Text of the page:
But most other sports have taken a dip, and prices in that upper echelon of cards are all over the place. The good news for collectors is, the pitfalls of the industry's collapse in the early 1990s are less likely to repeat. Overproduction, the single biggest reason the market crashed decades ago, has been quelled by serial numbering and (relative) transparency from card manufacturers. Most experts predict that the highs are unlikely to be as consistently stratospheric and the bottom is unlikely to fall out in the coming years. -- Dan Hajducky


But trimming and sprucing up cards has been happening for decades, and is virtually guaranteed to continue. A positive of the modern age: Digital photographs of high-profile cards can be shared widely, and close examinations by online sleuths have outed alterations on a regular basis. Class-action lawsuits still pop up every so often, and purveyors and auction houses are dragged online, though there have really only been two large-scale FBI memorabilia busts since the October 1999 takedown in Operation Bullpen (which ultimately resulted in 63 charges and convictions, 18 forgery rings dismantled and more than $15 million in economic loss prevented).


One was the raid on Donald "D.B." Henkel's 4,000-square foot north Michigan warehouse in July of 2020. Henkel had allegedly produced counterfeit older memorabilia of Babe Ruth, Lou Gehrig and Willie Mays.


The other was the arrest of Arkansas' John Rogers, who was sentenced to 12 years in 2017 for masterminding a $23 million fraudulent memorabilia gambit. Rogers had 529 bats seized in an FBI raid and pled guilty to one count of wire fraud relating to a multimillion-dollar sports memorabilia scheme.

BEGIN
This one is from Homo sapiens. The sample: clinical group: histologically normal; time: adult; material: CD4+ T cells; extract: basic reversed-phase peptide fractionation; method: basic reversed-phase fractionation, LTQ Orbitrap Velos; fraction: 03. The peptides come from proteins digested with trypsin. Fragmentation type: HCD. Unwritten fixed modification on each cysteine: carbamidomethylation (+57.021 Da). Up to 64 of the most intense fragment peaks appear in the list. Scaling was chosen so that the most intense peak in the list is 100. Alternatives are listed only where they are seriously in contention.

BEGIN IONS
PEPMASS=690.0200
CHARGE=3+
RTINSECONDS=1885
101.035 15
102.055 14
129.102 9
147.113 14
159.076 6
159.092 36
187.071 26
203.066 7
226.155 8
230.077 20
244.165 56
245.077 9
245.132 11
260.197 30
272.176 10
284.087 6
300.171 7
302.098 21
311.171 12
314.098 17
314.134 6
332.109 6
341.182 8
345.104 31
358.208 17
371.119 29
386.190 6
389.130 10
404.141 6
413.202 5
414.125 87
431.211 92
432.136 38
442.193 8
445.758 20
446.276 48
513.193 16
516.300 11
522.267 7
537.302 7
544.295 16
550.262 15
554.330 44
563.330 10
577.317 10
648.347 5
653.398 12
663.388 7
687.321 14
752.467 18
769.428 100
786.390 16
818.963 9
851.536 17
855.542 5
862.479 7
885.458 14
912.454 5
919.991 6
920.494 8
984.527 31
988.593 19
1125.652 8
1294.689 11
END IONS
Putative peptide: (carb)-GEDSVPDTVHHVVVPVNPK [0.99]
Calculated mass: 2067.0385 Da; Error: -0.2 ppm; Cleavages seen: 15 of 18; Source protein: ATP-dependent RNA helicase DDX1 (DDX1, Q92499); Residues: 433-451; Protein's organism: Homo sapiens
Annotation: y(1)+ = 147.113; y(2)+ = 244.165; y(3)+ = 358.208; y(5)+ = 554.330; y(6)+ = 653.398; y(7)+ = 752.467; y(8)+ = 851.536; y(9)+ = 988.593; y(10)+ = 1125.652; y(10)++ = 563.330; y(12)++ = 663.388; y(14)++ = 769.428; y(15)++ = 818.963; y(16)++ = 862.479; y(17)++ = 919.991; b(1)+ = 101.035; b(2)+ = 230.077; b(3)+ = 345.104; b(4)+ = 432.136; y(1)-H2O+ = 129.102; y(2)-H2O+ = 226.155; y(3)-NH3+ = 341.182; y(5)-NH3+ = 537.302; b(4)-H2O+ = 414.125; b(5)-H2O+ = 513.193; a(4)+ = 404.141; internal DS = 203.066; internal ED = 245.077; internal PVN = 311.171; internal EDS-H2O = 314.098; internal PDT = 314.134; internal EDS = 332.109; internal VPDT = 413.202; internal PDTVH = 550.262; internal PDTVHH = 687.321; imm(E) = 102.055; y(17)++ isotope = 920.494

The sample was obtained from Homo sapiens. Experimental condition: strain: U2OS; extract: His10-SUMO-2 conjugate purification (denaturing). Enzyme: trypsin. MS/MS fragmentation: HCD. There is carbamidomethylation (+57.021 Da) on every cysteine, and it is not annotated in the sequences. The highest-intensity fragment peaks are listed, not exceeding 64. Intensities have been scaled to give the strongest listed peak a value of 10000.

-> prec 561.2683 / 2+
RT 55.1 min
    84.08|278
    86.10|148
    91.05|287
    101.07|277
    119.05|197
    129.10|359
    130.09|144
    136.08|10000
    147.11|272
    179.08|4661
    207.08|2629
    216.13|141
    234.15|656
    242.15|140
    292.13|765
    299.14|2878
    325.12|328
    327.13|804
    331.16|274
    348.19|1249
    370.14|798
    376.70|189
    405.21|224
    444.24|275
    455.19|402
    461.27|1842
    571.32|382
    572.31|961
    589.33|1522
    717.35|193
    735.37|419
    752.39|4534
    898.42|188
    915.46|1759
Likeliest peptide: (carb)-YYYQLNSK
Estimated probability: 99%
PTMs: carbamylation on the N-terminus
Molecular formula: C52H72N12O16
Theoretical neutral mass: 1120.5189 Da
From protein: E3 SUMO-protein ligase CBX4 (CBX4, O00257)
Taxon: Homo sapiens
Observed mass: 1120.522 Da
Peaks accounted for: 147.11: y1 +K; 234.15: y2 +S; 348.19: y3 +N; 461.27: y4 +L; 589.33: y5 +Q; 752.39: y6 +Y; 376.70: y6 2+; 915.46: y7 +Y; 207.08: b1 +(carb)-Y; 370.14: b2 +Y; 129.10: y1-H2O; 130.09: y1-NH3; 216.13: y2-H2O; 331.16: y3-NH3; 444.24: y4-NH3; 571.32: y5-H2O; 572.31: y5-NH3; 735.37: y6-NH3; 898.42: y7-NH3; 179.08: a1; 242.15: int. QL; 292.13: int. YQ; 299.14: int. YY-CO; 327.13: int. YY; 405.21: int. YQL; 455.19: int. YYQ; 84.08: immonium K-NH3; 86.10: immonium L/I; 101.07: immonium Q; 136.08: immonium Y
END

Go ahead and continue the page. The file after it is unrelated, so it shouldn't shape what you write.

Said FBI agent Brian Brisokas in that Washington Post story: "I tell anybody I deal with within the hobby that it's built on trust: Trust with the buyers, dealers, sellers, graders, auction houses. In order to grain trust, you have to deal above board. If you're not, other people may make it known you shouldn't be dealt with." -- Dan Hajducky


Perhaps no NFT producer has had as much recent success as NBA TopShot, a community and marketplace of specific players and specific plays from NBA games. TopShot figured out how to take commonly-viewed plays, easily accessible on SportsCenter, TNT and YouTube, and turn them into lucrative must-have digital memorabilia. TopShot users can collect or sell moments after purchasing packs from the website, and Dapper Labs, which has the brand under its umbrella of digital properties, is already moving forward in the next steps of the user experience.